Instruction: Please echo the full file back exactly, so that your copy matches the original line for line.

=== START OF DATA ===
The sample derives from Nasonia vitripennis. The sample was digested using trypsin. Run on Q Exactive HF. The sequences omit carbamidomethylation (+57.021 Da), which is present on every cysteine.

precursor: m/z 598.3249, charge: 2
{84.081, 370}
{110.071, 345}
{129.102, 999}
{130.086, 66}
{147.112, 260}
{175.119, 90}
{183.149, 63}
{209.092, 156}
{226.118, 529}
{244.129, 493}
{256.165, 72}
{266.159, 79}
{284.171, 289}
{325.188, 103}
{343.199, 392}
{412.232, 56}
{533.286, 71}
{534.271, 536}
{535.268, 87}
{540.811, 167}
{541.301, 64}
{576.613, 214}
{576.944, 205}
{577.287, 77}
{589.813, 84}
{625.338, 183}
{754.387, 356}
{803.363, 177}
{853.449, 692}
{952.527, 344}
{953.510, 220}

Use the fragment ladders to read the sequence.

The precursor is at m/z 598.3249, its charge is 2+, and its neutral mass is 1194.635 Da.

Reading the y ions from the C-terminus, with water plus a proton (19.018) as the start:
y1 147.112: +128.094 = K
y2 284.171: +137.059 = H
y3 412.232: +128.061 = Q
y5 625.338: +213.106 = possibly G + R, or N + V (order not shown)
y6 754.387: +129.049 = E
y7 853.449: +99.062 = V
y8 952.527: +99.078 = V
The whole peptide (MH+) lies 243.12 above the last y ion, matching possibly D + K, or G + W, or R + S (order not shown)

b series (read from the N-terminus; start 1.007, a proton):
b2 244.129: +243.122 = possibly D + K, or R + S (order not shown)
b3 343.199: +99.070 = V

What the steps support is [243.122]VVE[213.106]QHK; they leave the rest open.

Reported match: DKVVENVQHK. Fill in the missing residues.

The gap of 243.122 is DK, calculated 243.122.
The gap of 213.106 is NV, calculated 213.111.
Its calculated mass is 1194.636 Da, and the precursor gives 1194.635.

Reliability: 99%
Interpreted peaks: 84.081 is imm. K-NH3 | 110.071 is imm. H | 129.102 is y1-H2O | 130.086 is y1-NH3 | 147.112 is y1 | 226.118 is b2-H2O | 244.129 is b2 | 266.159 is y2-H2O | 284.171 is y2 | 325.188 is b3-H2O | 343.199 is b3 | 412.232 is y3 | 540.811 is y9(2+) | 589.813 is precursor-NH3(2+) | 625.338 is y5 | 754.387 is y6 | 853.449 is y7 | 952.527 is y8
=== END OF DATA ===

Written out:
The sample derives from Nasonia vitripennis. The sample was digested using trypsin. Run on Q Exactive HF. The sequences omit carbamidomethylation (+57.021 Da), which is present on every cysteine.

precursor: m/z 598.3249, charge: 2
{84.081, 370}
{110.071, 345}
{129.102, 999}
{130.086, 66}
{147.112, 260}
{175.119, 90}
{183.149, 63}
{209.092, 156}
{226.118, 529}
{244.129, 493}
{256.165, 72}
{266.159, 79}
{284.171, 289}
{325.188, 103}
{343.199, 392}
{412.232, 56}
{533.286, 71}
{534.271, 536}
{535.268, 87}
{540.811, 167}
{541.301, 64}
{576.613, 214}
{576.944, 205}
{577.287, 77}
{589.813, 84}
{625.338, 183}
{754.387, 356}
{803.363, 177}
{853.449, 692}
{952.527, 344}
{953.510, 220}

Use the fragment ladders to read the sequence.

The precursor is at m/z 598.3249, its charge is 2+, and its neutral mass is 1194.635 Da.

Reading the y ions from the C-terminus, with water plus a proton (19.018) as the start:
y1 147.112: +128.094 = K
y2 284.171: +137.059 = H
y3 412.232: +128.061 = Q
y5 625.338: +213.106 = possibly G + R, or N + V (order not shown)
y6 754.387: +129.049 = E
y7 853.449: +99.062 = V
y8 952.527: +99.078 = V
The whole peptide (MH+) lies 243.12 above the last y ion, matching possibly D + K, or G + W, or R + S (order not shown)

b series (read from the N-terminus; start 1.007, a proton):
b2 244.129: +243.122 = possibly D + K, or R + S (order not shown)
b3 343.199: +99.070 = V

What the steps support is [243.122]VVE[213.106]QHK; they leave the rest open.

Reported match: DKVVENVQHK. Fill in the missing residues.

The gap of 243.122 is DK, calculated 243.122.
The gap of 213.106 is NV, calculated 213.111.
Its calculated mass is 1194.636 Da, and the precursor gives 1194.635.

Reliability: 99%
Interpreted peaks: 84.081 is imm. K-NH3 | 110.071 is imm. H | 129.102 is y1-H2O | 130.086 is y1-NH3 | 147.112 is y1 | 226.118 is b2-H2O | 244.129 is b2 | 266.159 is y2-H2O | 284.171 is y2 | 325.188 is b3-H2O | 343.199 is b3 | 412.232 is y3 | 540.811 is y9(2+) | 589.813 is precursor-NH3(2+) | 625.338 is y5 | 754.387 is y6 | 853.449 is y7 | 952.527 is y8